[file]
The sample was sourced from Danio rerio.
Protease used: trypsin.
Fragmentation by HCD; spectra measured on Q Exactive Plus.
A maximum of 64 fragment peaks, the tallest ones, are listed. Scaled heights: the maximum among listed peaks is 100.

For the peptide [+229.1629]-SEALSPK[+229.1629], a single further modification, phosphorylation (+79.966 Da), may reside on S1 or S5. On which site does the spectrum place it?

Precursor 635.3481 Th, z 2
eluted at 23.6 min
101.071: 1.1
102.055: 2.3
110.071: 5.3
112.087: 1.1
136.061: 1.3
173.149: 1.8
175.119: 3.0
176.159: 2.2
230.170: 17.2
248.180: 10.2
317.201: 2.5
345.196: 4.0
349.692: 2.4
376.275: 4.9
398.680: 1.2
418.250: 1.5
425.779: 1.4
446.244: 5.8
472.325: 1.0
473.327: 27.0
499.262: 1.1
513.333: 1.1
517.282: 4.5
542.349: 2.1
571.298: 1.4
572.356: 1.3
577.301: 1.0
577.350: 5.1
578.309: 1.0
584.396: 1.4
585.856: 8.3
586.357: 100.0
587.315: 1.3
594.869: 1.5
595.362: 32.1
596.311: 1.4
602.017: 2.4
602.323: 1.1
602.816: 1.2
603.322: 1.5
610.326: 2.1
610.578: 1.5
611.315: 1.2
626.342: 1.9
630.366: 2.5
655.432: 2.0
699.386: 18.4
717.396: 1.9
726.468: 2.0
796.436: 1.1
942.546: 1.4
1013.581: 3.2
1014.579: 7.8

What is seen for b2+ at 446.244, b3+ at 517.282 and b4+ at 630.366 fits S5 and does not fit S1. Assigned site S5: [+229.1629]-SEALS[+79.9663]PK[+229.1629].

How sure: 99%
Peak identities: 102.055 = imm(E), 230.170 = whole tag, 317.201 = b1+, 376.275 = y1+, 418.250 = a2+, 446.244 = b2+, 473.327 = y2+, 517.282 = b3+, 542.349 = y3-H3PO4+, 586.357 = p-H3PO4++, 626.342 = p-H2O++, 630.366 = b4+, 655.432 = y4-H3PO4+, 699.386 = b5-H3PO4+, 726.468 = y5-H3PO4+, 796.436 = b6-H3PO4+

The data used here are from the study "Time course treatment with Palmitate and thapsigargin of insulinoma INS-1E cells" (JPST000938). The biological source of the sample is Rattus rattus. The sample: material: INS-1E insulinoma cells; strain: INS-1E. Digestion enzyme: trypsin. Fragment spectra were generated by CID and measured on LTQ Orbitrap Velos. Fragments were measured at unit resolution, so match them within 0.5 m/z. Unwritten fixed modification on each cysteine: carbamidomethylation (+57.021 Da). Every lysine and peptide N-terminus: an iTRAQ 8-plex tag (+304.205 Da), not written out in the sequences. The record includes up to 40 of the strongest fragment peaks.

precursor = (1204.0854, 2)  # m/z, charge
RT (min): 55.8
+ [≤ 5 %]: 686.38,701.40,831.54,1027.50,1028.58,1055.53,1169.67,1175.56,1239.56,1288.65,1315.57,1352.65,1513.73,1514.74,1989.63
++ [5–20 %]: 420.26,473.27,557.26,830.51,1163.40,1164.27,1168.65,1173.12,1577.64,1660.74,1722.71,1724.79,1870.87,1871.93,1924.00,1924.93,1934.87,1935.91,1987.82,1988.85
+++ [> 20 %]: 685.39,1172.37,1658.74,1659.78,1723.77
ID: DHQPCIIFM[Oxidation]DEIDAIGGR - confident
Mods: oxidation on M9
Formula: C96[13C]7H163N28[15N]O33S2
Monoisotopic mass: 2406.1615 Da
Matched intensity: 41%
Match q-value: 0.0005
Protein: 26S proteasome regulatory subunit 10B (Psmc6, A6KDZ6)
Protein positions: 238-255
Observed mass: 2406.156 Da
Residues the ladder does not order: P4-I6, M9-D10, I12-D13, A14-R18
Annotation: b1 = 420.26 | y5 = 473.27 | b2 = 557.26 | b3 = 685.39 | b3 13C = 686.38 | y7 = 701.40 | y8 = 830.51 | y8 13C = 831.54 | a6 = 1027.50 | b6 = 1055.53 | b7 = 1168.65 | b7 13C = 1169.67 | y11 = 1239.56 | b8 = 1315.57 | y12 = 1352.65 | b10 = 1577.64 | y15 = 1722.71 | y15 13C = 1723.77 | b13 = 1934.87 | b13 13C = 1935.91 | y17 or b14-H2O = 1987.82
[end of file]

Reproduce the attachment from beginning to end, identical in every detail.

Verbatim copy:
The sample was sourced from Danio rerio.
Protease used: trypsin.
Fragmentation by HCD; spectra measured on Q Exactive Plus.
A maximum of 64 fragment peaks, the tallest ones, are listed. Scaled heights: the maximum among listed peaks is 100.

For the peptide [+229.1629]-SEALSPK[+229.1629], a single further modification, phosphorylation (+79.966 Da), may reside on S1 or S5. On which site does the spectrum place it?

Precursor 635.3481 Th, z 2
eluted at 23.6 min
101.071: 1.1
102.055: 2.3
110.071: 5.3
112.087: 1.1
136.061: 1.3
173.149: 1.8
175.119: 3.0
176.159: 2.2
230.170: 17.2
248.180: 10.2
317.201: 2.5
345.196: 4.0
349.692: 2.4
376.275: 4.9
398.680: 1.2
418.250: 1.5
425.779: 1.4
446.244: 5.8
472.325: 1.0
473.327: 27.0
499.262: 1.1
513.333: 1.1
517.282: 4.5
542.349: 2.1
571.298: 1.4
572.356: 1.3
577.301: 1.0
577.350: 5.1
578.309: 1.0
584.396: 1.4
585.856: 8.3
586.357: 100.0
587.315: 1.3
594.869: 1.5
595.362: 32.1
596.311: 1.4
602.017: 2.4
602.323: 1.1
602.816: 1.2
603.322: 1.5
610.326: 2.1
610.578: 1.5
611.315: 1.2
626.342: 1.9
630.366: 2.5
655.432: 2.0
699.386: 18.4
717.396: 1.9
726.468: 2.0
796.436: 1.1
942.546: 1.4
1013.581: 3.2
1014.579: 7.8

What is seen for b2+ at 446.244, b3+ at 517.282 and b4+ at 630.366 fits S5 and does not fit S1. Assigned site S5: [+229.1629]-SEALS[+79.9663]PK[+229.1629].

How sure: 99%
Peak identities: 102.055 = imm(E), 230.170 = whole tag, 317.201 = b1+, 376.275 = y1+, 418.250 = a2+, 446.244 = b2+, 473.327 = y2+, 517.282 = b3+, 542.349 = y3-H3PO4+, 586.357 = p-H3PO4++, 626.342 = p-H2O++, 630.366 = b4+, 655.432 = y4-H3PO4+, 699.386 = b5-H3PO4+, 726.468 = y5-H3PO4+, 796.436 = b6-H3PO4+

The data used here are from the study "Time course treatment with Palmitate and thapsigargin of insulinoma INS-1E cells" (JPST000938). The biological source of the sample is Rattus rattus. The sample: material: INS-1E insulinoma cells; strain: INS-1E. Digestion enzyme: trypsin. Fragment spectra were generated by CID and measured on LTQ Orbitrap Velos. Fragments were measured at unit resolution, so match them within 0.5 m/z. Unwritten fixed modification on each cysteine: carbamidomethylation (+57.021 Da). Every lysine and peptide N-terminus: an iTRAQ 8-plex tag (+304.205 Da), not written out in the sequences. The record includes up to 40 of the strongest fragment peaks.

precursor = (1204.0854, 2)  # m/z, charge
RT (min): 55.8
+ [≤ 5 %]: 686.38,701.40,831.54,1027.50,1028.58,1055.53,1169.67,1175.56,1239.56,1288.65,1315.57,1352.65,1513.73,1514.74,1989.63
++ [5–20 %]: 420.26,473.27,557.26,830.51,1163.40,1164.27,1168.65,1173.12,1577.64,1660.74,1722.71,1724.79,1870.87,1871.93,1924.00,1924.93,1934.87,1935.91,1987.82,1988.85
+++ [> 20 %]: 685.39,1172.37,1658.74,1659.78,1723.77
ID: DHQPCIIFM[Oxidation]DEIDAIGGR - confident
Mods: oxidation on M9
Formula: C96[13C]7H163N28[15N]O33S2
Monoisotopic mass: 2406.1615 Da
Matched intensity: 41%
Match q-value: 0.0005
Protein: 26S proteasome regulatory subunit 10B (Psmc6, A6KDZ6)
Protein positions: 238-255
Observed mass: 2406.156 Da
Residues the ladder does not order: P4-I6, M9-D10, I12-D13, A14-R18
Annotation: b1 = 420.26 | y5 = 473.27 | b2 = 557.26 | b3 = 685.39 | b3 13C = 686.38 | y7 = 701.40 | y8 = 830.51 | y8 13C = 831.54 | a6 = 1027.50 | b6 = 1055.53 | b7 = 1168.65 | b7 13C = 1169.67 | y11 = 1239.56 | b8 = 1315.57 | y12 = 1352.65 | b10 = 1577.64 | y15 = 1722.71 | y15 13C = 1723.77 | b13 = 1934.87 | b13 13C = 1935.91 | y17 or b14-H2O = 1987.82